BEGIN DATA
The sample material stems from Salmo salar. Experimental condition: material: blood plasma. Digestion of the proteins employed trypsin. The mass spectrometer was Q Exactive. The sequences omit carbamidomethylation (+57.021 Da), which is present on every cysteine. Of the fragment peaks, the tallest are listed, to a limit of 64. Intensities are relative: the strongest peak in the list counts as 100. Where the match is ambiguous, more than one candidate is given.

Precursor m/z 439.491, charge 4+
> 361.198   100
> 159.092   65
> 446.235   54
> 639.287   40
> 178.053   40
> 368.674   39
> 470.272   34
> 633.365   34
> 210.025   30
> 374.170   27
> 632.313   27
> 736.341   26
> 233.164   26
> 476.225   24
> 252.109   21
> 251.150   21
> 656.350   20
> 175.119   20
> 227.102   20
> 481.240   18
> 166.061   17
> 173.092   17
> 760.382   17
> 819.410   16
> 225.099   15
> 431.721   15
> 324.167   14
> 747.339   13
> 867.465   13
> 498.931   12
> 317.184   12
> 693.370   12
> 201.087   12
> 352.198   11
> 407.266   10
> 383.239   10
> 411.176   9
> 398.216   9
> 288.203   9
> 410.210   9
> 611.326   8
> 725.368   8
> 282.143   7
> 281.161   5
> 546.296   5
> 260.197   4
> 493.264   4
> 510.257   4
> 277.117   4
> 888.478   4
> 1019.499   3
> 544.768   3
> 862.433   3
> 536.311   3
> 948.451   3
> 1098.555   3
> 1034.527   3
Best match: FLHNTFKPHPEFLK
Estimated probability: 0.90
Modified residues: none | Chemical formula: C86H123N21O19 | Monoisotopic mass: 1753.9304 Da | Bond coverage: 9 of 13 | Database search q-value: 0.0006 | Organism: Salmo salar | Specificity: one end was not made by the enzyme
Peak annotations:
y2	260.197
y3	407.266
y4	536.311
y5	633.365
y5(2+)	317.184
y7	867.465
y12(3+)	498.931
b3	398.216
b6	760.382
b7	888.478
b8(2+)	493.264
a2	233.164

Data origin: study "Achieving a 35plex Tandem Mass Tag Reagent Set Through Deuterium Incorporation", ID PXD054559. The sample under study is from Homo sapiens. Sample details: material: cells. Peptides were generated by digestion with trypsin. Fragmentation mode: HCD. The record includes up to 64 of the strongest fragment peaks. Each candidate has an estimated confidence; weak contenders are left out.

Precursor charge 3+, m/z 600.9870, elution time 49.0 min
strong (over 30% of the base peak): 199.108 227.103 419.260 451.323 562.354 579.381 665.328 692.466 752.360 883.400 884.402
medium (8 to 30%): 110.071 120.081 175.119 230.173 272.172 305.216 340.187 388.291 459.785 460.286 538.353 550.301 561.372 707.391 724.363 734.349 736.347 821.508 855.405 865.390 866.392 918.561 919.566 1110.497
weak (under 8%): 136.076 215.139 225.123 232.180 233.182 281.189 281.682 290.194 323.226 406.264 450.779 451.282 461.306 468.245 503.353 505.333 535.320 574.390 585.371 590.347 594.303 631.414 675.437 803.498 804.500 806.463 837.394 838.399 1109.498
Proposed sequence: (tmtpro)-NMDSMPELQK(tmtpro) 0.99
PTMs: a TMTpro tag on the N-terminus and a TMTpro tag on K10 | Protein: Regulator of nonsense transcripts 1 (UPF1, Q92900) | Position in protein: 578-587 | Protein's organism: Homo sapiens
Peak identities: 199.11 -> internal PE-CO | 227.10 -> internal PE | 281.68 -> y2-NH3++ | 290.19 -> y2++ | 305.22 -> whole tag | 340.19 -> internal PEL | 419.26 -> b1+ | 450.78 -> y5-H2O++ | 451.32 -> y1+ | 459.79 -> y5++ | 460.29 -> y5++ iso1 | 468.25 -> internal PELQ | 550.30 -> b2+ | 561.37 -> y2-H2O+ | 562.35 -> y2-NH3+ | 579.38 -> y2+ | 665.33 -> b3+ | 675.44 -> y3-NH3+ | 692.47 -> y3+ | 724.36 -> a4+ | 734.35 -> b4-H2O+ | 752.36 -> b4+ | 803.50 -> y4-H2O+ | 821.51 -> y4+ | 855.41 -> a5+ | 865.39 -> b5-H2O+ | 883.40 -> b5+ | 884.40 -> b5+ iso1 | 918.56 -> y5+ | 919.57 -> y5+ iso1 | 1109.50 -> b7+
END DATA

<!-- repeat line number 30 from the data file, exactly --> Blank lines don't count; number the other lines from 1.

> 747.339   13